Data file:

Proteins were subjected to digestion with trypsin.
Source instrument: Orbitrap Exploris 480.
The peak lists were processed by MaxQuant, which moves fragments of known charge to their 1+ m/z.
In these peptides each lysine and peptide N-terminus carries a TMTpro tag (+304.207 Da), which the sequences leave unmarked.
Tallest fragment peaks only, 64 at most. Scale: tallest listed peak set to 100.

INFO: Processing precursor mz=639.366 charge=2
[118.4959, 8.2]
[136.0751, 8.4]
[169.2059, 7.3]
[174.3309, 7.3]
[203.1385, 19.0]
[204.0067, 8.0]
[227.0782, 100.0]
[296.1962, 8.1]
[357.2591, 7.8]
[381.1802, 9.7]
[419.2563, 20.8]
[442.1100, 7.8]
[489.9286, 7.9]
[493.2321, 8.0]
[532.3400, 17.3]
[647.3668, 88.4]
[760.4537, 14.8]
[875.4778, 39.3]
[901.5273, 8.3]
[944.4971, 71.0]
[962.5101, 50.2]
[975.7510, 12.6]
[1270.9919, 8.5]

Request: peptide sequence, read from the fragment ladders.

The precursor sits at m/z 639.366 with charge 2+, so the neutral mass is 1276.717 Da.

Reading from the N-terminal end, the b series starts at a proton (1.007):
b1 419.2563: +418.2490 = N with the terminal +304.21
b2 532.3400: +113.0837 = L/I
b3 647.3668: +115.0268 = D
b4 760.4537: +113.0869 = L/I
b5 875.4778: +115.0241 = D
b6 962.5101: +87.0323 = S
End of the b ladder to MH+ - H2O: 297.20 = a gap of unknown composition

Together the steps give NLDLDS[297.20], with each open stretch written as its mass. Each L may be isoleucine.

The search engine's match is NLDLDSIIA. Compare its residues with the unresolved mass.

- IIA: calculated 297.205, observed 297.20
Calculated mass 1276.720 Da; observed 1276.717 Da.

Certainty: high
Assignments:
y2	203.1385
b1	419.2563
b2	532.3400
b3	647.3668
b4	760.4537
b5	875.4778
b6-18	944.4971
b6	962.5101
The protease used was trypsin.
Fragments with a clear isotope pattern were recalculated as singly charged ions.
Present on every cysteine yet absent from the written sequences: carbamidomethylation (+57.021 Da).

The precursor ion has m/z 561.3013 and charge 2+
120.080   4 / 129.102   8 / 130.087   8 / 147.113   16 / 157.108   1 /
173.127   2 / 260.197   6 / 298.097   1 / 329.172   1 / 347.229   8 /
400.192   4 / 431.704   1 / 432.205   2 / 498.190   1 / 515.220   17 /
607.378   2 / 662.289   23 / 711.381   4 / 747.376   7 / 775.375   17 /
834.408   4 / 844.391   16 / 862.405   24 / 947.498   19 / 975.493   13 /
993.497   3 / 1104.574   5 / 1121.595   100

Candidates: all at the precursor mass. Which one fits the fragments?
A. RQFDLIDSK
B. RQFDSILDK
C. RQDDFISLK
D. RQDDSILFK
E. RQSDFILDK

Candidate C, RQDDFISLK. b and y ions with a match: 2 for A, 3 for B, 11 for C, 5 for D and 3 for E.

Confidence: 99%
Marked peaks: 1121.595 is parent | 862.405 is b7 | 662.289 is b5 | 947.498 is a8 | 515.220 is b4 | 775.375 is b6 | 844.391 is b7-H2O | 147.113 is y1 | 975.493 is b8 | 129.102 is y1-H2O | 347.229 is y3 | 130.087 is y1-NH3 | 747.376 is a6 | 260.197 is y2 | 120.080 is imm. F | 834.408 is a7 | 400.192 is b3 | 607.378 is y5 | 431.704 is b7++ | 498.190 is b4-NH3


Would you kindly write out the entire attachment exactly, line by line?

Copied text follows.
Proteins were subjected to digestion with trypsin.
Source instrument: Orbitrap Exploris 480.
The peak lists were processed by MaxQuant, which moves fragments of known charge to their 1+ m/z.
In these peptides each lysine and peptide N-terminus carries a TMTpro tag (+304.207 Da), which the sequences leave unmarked.
Tallest fragment peaks only, 64 at most. Scale: tallest listed peak set to 100.

INFO: Processing precursor mz=639.366 charge=2
[118.4959, 8.2]
[136.0751, 8.4]
[169.2059, 7.3]
[174.3309, 7.3]
[203.1385, 19.0]
[204.0067, 8.0]
[227.0782, 100.0]
[296.1962, 8.1]
[357.2591, 7.8]
[381.1802, 9.7]
[419.2563, 20.8]
[442.1100, 7.8]
[489.9286, 7.9]
[493.2321, 8.0]
[532.3400, 17.3]
[647.3668, 88.4]
[760.4537, 14.8]
[875.4778, 39.3]
[901.5273, 8.3]
[944.4971, 71.0]
[962.5101, 50.2]
[975.7510, 12.6]
[1270.9919, 8.5]

Request: peptide sequence, read from the fragment ladders.

The precursor sits at m/z 639.366 with charge 2+, so the neutral mass is 1276.717 Da.

Reading from the N-terminal end, the b series starts at a proton (1.007):
b1 419.2563: +418.2490 = N with the terminal +304.21
b2 532.3400: +113.0837 = L/I
b3 647.3668: +115.0268 = D
b4 760.4537: +113.0869 = L/I
b5 875.4778: +115.0241 = D
b6 962.5101: +87.0323 = S
End of the b ladder to MH+ - H2O: 297.20 = a gap of unknown composition

Together the steps give NLDLDS[297.20], with each open stretch written as its mass. Each L may be isoleucine.

The search engine's match is NLDLDSIIA. Compare its residues with the unresolved mass.

- IIA: calculated 297.205, observed 297.20
Calculated mass 1276.720 Da; observed 1276.717 Da.

Certainty: high
Assignments:
y2	203.1385
b1	419.2563
b2	532.3400
b3	647.3668
b4	760.4537
b5	875.4778
b6-18	944.4971
b6	962.5101
The protease used was trypsin.
Fragments with a clear isotope pattern were recalculated as singly charged ions.
Present on every cysteine yet absent from the written sequences: carbamidomethylation (+57.021 Da).

The precursor ion has m/z 561.3013 and charge 2+
120.080   4 / 129.102   8 / 130.087   8 / 147.113   16 / 157.108   1 /
173.127   2 / 260.197   6 / 298.097   1 / 329.172   1 / 347.229   8 /
400.192   4 / 431.704   1 / 432.205   2 / 498.190   1 / 515.220   17 /
607.378   2 / 662.289   23 / 711.381   4 / 747.376   7 / 775.375   17 /
834.408   4 / 844.391   16 / 862.405   24 / 947.498   19 / 975.493   13 /
993.497   3 / 1104.574   5 / 1121.595   100

Candidates: all at the precursor mass. Which one fits the fragments?
A. RQFDLIDSK
B. RQFDSILDK
C. RQDDFISLK
D. RQDDSILFK
E. RQSDFILDK

Candidate C, RQDDFISLK. b and y ions with a match: 2 for A, 3 for B, 11 for C, 5 for D and 3 for E.

Confidence: 99%
Marked peaks: 1121.595 is parent | 862.405 is b7 | 662.289 is b5 | 947.498 is a8 | 515.220 is b4 | 775.375 is b6 | 844.391 is b7-H2O | 147.113 is y1 | 975.493 is b8 | 129.102 is y1-H2O | 347.229 is y3 | 130.087 is y1-NH3 | 747.376 is a6 | 260.197 is y2 | 120.080 is imm. F | 834.408 is a7 | 400.192 is b3 | 607.378 is y5 | 431.704 is b7++ | 498.190 is b4-NH3